The places I would like to suggest are primarily Chinese so scratch that. Malecon in Washington Heights is good for Dominican, but there are better picking in the Bronx, though the street cart scene is awesome up there in the summer. Go to Katz's Deli. It will only fit the bill if you share a sandwich, but go. Frank on the LES has good Italian food. I don't particularly like Italian restaurants, but that's because my mother, grandmother and self can usually toss something better together.

        Make a Queens and Bronx post on Outer Boroughs.

        5 Replies
        1. re: JFores
          Mr Taster Jan 7, 2008 11:42 PM

          I specifically avoided mentioning Katz's pastrami because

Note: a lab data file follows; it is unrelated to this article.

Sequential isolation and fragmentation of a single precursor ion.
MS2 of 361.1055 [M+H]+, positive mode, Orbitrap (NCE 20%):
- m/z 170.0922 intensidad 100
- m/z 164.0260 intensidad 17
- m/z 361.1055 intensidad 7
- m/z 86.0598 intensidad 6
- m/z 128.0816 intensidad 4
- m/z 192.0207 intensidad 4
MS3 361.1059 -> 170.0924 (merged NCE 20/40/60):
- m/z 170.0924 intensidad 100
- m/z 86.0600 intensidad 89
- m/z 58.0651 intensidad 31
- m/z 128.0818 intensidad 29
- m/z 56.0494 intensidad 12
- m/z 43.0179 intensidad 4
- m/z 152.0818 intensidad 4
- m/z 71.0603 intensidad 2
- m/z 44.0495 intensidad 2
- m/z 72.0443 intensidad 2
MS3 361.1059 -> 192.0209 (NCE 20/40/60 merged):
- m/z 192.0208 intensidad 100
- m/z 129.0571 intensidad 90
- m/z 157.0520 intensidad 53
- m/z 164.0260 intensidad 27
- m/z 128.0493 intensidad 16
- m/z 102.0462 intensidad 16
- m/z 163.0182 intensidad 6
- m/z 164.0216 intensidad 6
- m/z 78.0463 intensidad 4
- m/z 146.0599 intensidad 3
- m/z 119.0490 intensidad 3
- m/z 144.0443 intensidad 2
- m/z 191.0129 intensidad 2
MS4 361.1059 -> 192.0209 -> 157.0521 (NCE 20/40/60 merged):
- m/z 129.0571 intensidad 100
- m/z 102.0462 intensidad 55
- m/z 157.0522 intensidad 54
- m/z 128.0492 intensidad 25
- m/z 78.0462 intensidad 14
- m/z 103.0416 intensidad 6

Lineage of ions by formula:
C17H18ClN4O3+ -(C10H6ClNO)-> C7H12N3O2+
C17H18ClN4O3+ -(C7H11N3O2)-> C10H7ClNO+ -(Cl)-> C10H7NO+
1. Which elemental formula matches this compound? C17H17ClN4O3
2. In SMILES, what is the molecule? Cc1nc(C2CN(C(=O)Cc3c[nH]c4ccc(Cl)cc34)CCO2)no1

1) It is out of price range for this post, and
          2) LA has Langer's, which The New Yorker has declared the best pastrami in America (sounds like sacrilege, I know, but since I am very familiar with both pastramis I have to admit that Langer's edges out Katz's.... but just slightly)

          http://www.newyorker.com/archive/2002...

          OK, now let's watch as this thread spins out of control...........

          Mr Taster

          1. re: Mr Taster
            Polecat Jan 8, 2008 05:35 AM

            Having loved Katz's pastrami for years, I would certainly look forward to trying Langer's if/when I'm in LA. If Katz's is, indeed, number two, it's as good a number two as it gets. That said, I get tired of the "best" argument. In the end, it obscures the point. If you have, indeed, tried both, I would be far less interested in reading about what you feel is best, and more interested in the differences in taste, texture, experience, etc. When people actually talk about food on this site, the threads make for a great and fascinating read.

            Mr. T -